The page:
I cut the flowers from 4 different types of paper I found around the school. They often change suppliers so I’m never quite sure what I’ll have, but this offered a nice effect. I cut them all from a single stencil, and created the anthers from 5 staples for each flower. I estimate that I used 1500 staples here, so maybe 300 flowers?

First, though, I cut the lettering. I wanted to make it look like it was done with ink and brush, so after cutting the basic shapes, I went back and snipped at the edges and I have to say the effect is perfect. I’m so thrilled with this one and would like to keep it, but I don’t know how to deal with the 1500 stapes, and half the flowers are construction paper, which tends to fade in the sun anyway. Japanese people use the time of the Cherry Festival to reflect not only on the beauty of the cherry blossoms, but also upon their fleeting, delicate, and ephemeral nature.

Great Horned Owls, Autumn 2021

Owls say, “Time to get spooky!” Just kidding. Owls say, “Hoo! Hoo! Hoo!” all night long

Aside from the logistical issue of having to use small sheets of black construction paper to make up for the weird lack of large rolls of black butcher paper (sorry, but light gray just won’t cut it for Halloween/All Souls/Dia de los Muertos season; this is the dying of the light we’re talking about here, not the general malaise of the light) this one came out pretty close to perfect.

I was inspired by the vast number of great horned owls in this neighborhood; I never see them, but I have frequently heard them and occasionally found their feathers. They’re definitely around. I’ve even heard them in a tree on the school property, although I used for my model and different, more photogenic, and creepier tree two blocks down the street.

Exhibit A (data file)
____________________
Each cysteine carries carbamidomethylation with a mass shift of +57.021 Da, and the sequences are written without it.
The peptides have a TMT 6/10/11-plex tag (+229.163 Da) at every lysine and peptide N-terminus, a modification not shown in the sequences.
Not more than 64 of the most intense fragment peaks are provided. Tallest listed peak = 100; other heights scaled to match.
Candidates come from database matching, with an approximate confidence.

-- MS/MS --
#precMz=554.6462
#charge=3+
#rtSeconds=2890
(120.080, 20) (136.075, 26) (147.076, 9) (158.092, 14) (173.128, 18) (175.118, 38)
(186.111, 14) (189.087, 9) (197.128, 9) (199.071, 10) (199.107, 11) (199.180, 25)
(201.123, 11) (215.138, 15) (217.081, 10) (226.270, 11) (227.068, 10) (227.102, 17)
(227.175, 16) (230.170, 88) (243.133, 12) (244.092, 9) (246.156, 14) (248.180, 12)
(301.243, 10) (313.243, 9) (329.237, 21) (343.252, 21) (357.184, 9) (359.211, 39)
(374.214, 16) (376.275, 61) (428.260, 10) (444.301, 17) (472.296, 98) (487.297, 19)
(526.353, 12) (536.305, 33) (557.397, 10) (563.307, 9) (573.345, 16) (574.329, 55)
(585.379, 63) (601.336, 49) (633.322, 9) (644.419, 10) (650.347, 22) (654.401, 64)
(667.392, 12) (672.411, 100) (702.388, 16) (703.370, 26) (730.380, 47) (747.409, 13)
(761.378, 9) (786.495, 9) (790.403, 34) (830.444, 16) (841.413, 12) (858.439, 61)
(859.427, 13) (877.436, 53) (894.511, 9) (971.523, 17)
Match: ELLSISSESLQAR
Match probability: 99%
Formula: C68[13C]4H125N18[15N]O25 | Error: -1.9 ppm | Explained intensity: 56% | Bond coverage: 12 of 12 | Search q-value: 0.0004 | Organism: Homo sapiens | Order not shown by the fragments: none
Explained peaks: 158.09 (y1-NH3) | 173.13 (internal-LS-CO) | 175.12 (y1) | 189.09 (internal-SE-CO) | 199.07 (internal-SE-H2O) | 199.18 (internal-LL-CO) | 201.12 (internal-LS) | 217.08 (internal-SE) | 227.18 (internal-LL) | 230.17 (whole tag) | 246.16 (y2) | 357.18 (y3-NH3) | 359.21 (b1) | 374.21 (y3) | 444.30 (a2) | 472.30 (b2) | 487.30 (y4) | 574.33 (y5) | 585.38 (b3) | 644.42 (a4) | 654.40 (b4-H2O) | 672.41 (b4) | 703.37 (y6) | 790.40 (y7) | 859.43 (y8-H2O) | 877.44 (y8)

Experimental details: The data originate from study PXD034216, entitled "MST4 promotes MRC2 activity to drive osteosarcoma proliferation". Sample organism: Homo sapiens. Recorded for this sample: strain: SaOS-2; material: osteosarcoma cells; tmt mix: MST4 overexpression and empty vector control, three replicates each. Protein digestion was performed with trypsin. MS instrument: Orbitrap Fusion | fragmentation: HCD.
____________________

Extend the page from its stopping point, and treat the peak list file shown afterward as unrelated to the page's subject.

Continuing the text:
Weirdly, none of the pictures came out great, but I did get some nice details of the owls, which I might put on Instagram. You can find me @hubris_and_smoke. It’s mostly photos of flowers but there’s other fun stuff too.

Sunflowers

There’s a million ways to do this; this is one

Since the pandemic started I’ve made and mailed a lot of cool cards but I realized that I never took high quality photos of most of them or shared the pictures online. Ran across this image on my DSLR the other day. This is a sunflower card I made for my mother-in-law back in Kansas. Kansans love sunflowers. This is a very Kansas card.

Sunflowers seem simple but if look carefully you realize they’re so complex. I love this card but I could have made it ten times more complicated if I really wanted to get down into the plant’s anatomy. One day I’ll do one where I cut each individual little floret in the center and each individual petal on the outside.

Anyway, my mother-in-law loved it and said she’s hanging it up, which is what I hope people do with these little custon artworks that I spend hours making!

Rainbow Hummingbird

I give myself very good advice

This morning I did a professional photoshoot (headshot type stuff for an organization’s website), after which the client wanted to see the raw images right away, which led me to realized that I had not uploaded anything off the DSLR since late spring, which meant I hadn’t posted this cool hummingbird I made for my end-of-year bulletin board (and school starts back up in like 3 weeks here!). So here it is: my rainbow hummingbird.

If you zoom in, there’s a lot of detail. I think this one took about 6 hours total over 3 days.

6 Paper Hummingbirds

Little flying jewels are an artist’s conception and not scientifically accurate.